Governor's answer dodged the pet problems
In his letter headlined 'No response' (South China Morning Post, October 17) John Yan asked about the Governor's response to the RSPCA's open letter on the issue of keeping dogs in public estates.
We did receive a reply, but we were bitterly disappointed by its evasion of the questions and concerns we had raised.
In his letter, Chris Patten expressed sympathy and said the Housing Authority had 'agonised over this matter . . . and attempted to address it through public education'.
How can this claim be taken seriously? What form did this 'agonising' take when there was no consultation with the Agriculture and Fisheries Department or the Royal Society for the Prevention of Cruelty to Animals (RSPCA)? Did they agonise over the possibility that their ultimatum would panic many owners into abandoning their dogs and move the problem from the estates into the streets? Did they agonise over the fact that the animals involved were living creatures and not disposable objects? Did they worry about the distress they would cause to owners and their families? Did they consider that they were depriving half the population of the pleasure of enjoying the companionship of a pet? The Governor should inquire into what form the 'public education' took. Did it extend further than a few notices displayed on the estates and ignored by residents and housing staff? Is it not understandable that new residents could honestly believe the rules against keeping pets were no longer enforced when so many dogs had been kept openly for years? Because a policy has been in place for a long time does not mean it cannot be modified or relaxed.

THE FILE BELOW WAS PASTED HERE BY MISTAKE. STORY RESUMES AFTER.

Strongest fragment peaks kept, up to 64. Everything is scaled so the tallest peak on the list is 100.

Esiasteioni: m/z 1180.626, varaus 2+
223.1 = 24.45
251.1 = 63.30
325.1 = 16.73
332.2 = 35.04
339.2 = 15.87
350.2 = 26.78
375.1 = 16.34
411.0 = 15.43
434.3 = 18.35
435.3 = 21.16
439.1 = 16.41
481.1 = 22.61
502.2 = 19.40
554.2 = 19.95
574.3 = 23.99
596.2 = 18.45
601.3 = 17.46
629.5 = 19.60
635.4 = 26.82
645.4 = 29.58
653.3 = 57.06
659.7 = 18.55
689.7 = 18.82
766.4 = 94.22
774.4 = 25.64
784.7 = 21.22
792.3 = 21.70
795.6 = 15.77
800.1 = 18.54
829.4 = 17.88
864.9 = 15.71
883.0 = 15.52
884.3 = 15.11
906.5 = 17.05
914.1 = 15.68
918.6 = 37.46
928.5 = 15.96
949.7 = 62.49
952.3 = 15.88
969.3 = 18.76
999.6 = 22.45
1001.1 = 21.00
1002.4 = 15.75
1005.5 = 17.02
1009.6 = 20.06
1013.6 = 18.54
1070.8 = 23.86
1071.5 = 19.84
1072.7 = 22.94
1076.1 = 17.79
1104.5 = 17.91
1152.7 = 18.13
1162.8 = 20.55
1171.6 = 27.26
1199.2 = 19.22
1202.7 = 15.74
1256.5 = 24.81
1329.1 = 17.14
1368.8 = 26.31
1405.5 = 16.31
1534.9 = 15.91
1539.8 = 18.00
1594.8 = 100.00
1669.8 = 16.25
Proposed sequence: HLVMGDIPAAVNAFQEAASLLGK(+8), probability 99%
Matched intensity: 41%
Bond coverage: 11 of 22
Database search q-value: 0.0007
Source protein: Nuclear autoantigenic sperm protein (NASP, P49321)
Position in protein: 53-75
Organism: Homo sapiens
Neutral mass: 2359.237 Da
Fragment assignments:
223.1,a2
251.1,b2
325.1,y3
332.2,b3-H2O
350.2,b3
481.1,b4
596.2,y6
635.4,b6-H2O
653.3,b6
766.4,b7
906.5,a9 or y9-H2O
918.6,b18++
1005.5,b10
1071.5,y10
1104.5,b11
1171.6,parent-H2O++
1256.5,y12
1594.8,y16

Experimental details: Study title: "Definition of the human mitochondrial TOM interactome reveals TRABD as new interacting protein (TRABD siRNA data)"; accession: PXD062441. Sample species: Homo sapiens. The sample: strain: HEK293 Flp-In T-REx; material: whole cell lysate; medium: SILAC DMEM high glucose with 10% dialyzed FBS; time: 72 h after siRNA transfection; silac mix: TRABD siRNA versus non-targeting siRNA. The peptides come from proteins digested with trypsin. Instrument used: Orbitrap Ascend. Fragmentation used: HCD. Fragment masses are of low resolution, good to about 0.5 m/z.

The RSPCA agrees that dogs and, no doubt, their owners would be happier in more spacious surroundings, but if owners are willing to share their limited living space with a dog and have the time to look after it properly, could they not be allowed to keep it for the rest of its natural life? Why punish all owners and their pets for the nuisance caused by an irresponsible few? It is obvious that the Housing Authority intends to adopt the same attitude to cats and other small pets as it has to dogs.
People are to be told to get rid of them if they cause a nuisance but they are refusing our request that they educate owners in how to avoid a nuisance being caused.
Mr Patten is hoping Britain will relax its quarantine laws and save his dogs six months in kennels.
Thousands of owners in Hong Kong were hoping in vain that they might help persuade the Housing Authority to relax its rules and save their dogs' lives.
DOREEN DAVIES Executive Director RSPCA